When you hear the names Nike or McDonalds, it’s very likely that the famous black ‘swoosh’ or the golden arches will pop into your head, evoking an emotional response. Or perhaps hearing the name Coca Cola ignites visions of red cursive writing or their dynamic ribbon – and before you know it, you’re starting to get a little thirsty.
And of course that’s no coincidence! The process of building a strong brand involves a lot of behind the scenes soul searching and effort. Every brand wants to find that magic colour combination or symbol that ignites an immediate connection between brand and audience.
Imagery is essential to your marketing strategy. When we can’t feel, hear, taste or smell a product – sight becomes the most valuable sense.
Humans are a judgmental species. Before potential consumers read anything about your brand it’s likely they’ve already made a snap judgment purely based on the images they’ve seen. Images and logos have a way with evoking particular feelings simply from the colour or shape.
So, if a picture tells a thousand words – what are you really saying?
4 tips for building your brand effectively
Purpose and relevance:
Prior to fine-tuning the aesthetic aspects of your banding, it’s important to ask yourself, what is the purpose of your imagery? What are you trying to sell/convey? And what are the needs of your customers?
In a market place that is saturated with images and content, you’ll want to make sure that your brand is noticed and for the right reasons. You’ll want to think about which images reflect the core philosophy of your brand or product.
When logos don’t accurately represent your purpose, it can cause confusion and uncertainty among your audience. This was a very public lesson learned by contestant Dom Aboud from Channel 7’s Restaurant Revolution. A little while ago when Dom was pitching his restaurant, the logo design was a little confusing to say the least. Dom’s branding was less indicative of a nice pop up restaurant and more indicative of a tattoo parlour. So what was Dom trying to convey? He said it was all about “community” and “bringing people together.” However a kitchen knife designed as a tattoo missed the mark – I’d be concerned that the community the logo was targeting would scare off the one he was really wanting.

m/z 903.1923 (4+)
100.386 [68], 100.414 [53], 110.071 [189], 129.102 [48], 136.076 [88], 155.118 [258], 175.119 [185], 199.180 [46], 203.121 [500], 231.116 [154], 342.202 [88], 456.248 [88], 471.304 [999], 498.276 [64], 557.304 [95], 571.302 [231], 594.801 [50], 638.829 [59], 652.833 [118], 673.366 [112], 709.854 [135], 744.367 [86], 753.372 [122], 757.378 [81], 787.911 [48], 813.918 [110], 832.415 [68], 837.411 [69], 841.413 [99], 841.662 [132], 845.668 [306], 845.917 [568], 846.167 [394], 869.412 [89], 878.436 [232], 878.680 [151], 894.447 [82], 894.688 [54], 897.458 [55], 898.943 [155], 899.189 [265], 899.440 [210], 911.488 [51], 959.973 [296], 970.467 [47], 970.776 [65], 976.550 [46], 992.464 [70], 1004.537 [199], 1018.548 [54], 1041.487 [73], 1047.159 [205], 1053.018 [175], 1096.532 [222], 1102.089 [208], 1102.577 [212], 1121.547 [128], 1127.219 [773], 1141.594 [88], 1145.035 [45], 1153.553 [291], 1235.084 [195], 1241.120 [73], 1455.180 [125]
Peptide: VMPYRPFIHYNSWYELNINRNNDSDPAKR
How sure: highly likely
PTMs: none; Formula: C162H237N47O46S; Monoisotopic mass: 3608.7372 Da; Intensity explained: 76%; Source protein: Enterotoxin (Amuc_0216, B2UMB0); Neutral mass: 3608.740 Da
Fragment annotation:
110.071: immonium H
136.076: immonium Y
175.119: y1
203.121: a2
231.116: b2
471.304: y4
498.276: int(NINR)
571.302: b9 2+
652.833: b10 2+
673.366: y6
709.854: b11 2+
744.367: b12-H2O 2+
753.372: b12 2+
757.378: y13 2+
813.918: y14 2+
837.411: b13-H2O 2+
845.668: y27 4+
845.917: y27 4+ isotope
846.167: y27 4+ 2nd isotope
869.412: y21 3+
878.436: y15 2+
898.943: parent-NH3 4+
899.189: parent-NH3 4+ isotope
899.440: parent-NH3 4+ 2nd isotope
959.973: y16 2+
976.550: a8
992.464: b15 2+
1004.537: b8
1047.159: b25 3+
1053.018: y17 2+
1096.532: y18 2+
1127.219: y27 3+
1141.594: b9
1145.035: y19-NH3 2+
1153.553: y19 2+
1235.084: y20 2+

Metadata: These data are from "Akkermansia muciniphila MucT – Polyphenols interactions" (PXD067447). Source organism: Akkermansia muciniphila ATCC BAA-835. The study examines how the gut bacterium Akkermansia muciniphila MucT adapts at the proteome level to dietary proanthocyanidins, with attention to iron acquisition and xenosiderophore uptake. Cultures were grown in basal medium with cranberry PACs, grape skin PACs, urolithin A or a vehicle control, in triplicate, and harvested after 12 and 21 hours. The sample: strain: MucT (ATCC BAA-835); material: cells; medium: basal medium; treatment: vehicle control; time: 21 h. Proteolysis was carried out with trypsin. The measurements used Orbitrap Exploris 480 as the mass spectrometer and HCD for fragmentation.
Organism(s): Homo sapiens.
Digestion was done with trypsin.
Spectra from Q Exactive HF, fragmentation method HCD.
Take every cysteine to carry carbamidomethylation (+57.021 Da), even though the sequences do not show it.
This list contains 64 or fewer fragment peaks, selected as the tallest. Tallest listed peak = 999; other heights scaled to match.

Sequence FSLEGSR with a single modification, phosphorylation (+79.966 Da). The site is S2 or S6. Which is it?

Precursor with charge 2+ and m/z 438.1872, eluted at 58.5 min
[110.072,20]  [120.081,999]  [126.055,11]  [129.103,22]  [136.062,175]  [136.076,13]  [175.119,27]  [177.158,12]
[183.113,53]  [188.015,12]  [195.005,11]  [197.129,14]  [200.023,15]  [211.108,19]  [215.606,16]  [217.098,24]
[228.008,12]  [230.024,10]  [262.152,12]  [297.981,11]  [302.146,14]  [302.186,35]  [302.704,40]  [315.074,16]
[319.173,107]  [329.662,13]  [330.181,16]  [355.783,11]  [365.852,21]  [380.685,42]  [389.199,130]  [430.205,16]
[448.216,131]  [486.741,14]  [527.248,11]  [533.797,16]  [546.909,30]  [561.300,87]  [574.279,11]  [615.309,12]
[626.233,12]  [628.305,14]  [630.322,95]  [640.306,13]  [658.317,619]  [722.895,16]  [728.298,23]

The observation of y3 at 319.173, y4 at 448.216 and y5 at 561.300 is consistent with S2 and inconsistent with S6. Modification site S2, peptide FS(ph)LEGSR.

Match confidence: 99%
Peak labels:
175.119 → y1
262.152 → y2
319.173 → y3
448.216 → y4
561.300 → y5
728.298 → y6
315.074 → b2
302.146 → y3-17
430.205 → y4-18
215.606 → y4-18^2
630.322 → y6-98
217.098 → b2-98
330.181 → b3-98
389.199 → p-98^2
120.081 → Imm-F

This is just one example of how easily brands can get their imagery wrong and why it’s so crucial to really think about the message you’re trying to convey.
Colour is one of the most important aspects of your branding and plays a substantial role in purchases. Research reveals that 90% of judgments about brands can be solely based on colour. Colour can significantly influence how your audience views the personality of your brand. Who would buy Chanel if they didn’t get the feeling that it was sophisticated and luxurious? Also let’s not forget how excited a certain ‘blue bag’ can make its recipients regardless of what it actually holds.
Studies have also shown that colour can be key in differentiating from competitors and creating a recognisable brand. Although it can be difficult to provide clear-cut colour guidelines, your brand should aim to ensure that its colours evoke the feelings associated with your product or service. Select colours that will match your brand personality. Have a read of our blog The Psychology of Colour in Branding if you’d like to learn more.
Keep it original:
Try to keep the stock photos to a minimum. Customers appreciate originality, so using predictable images that we’ve all seen before isn’t going to help you get noticed. We’ve all met istock man right? The most used man on the Internet.
Your branding is what sets you apart from the competition. Today, brands are essentially a part of a global economy. How will you make your brand stand out from the millions of others similar to you?
Is it in context?
Context is all about setting the tone for what the customer is about to experience from your brand. Referring back to our friend Dom and his tattoo-esque restaurant branding, did you think his logo effectively conveyed the context of a ‘nice’ restaurant? We didn’t think so either. You’ll want to make sure that your imagery accurately represents the story of your brand. Piece together the key elements that make your brand special (your brand essence) and try to implement that into your imagery.
Building a great logo or imagery for your brand isn’t a one-day task. It takes effort and patience to develop visuals that not only convey the right message but that also have an effective impact on your audience’s purchasing decisions. Like our friend Dom, it takes time to find the imagery that pays off – but once you do, you’ll see how customers can recognise your brand with a simple glance!
Of course, if you could use help with your branding strategy or if you’re in need of a marketing makeover – we’d love to help! Give us a call on (02) 9994 8005 or drop us a note.